Factors Impacting Students’ Ability to use Linear Scales

By Michael Richard Arthur Drake.

Published by The Learner Collection

Format Price
Article: Print $US10.00
Article: Electronic $US5.00

To be successful with measurement and graphing, students need some understanding of linear scale. However, the skills that students need to work with linear scales are not often articulated, in spite of scales being commonly utilised in everyday life and in a wide range of subjects including mathematics, the physical and social sciences, and branches of technology. This paper reports a New Zealand study involving 184 Year 7 and 8 students (ages 11 to 13). Semi-structured interviews were used to explore how 45 students from two schools went about answering a range of questions relating to simple contextual scales and number lines. Content analysis was then used to analyse the responses. A written test was given to a further 139 students from two other schools. The paper argues that using linear scale was not straightforward for these students. They needed to be able to recognise a scale, know the conventions used on it, understand the role played by the marks and the spaces, have a range of scale-based partitioning strategies, and be able to create equal partitions. Their understanding of number then needed to be applied to these bodies of knowledge in a coordinated manner.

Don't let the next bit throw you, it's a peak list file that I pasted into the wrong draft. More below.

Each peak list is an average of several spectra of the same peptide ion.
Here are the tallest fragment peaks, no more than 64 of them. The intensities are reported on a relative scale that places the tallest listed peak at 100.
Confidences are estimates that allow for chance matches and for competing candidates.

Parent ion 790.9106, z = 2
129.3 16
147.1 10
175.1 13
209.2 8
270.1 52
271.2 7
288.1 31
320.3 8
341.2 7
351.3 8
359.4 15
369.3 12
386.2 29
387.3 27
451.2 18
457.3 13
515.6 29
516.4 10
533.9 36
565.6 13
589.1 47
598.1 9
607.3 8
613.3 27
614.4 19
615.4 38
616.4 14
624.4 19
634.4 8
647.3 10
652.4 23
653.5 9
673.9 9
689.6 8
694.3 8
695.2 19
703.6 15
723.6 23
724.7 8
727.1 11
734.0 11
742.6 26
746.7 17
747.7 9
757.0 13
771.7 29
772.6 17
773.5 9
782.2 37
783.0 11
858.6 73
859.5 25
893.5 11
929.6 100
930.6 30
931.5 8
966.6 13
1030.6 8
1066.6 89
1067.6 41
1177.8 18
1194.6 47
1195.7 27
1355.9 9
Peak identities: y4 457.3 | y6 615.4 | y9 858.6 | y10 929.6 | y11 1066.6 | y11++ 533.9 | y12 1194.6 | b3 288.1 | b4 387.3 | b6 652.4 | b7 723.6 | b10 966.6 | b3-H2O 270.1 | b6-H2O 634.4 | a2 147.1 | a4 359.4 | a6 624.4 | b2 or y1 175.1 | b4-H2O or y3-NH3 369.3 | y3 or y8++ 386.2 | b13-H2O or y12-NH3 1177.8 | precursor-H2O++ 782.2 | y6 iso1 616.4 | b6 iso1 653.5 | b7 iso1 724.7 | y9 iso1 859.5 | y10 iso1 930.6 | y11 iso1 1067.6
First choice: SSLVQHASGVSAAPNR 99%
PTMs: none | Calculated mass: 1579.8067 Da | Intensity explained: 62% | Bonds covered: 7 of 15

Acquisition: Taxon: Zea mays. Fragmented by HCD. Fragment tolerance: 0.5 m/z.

Keywords: Mathematics Education, Student Cognition, Linear Scale

The International Journal of Learning, Volume 18, Issue 1, pp.587-604. Article: Print (Spiral Bound). Article: Electronic (PDF File; 1.356MB).

Dr. Michael Richard Arthur Drake

Senior Adviser, School of Education Policy and Implementation, Victoria University of Wellington, Wellington, New Zealand

Michael Drake is currently a senior lecturer at the Faculty of Education at Victoria University of Wellington, New Zealand where he lectures in mathematics education. He comes to this position following 20 years of classroom teaching in secondary schools and 8 years as the region's mathematics adviser for secodary schools. His research interests include mathematics teaching and learning, effective professional development, and change management.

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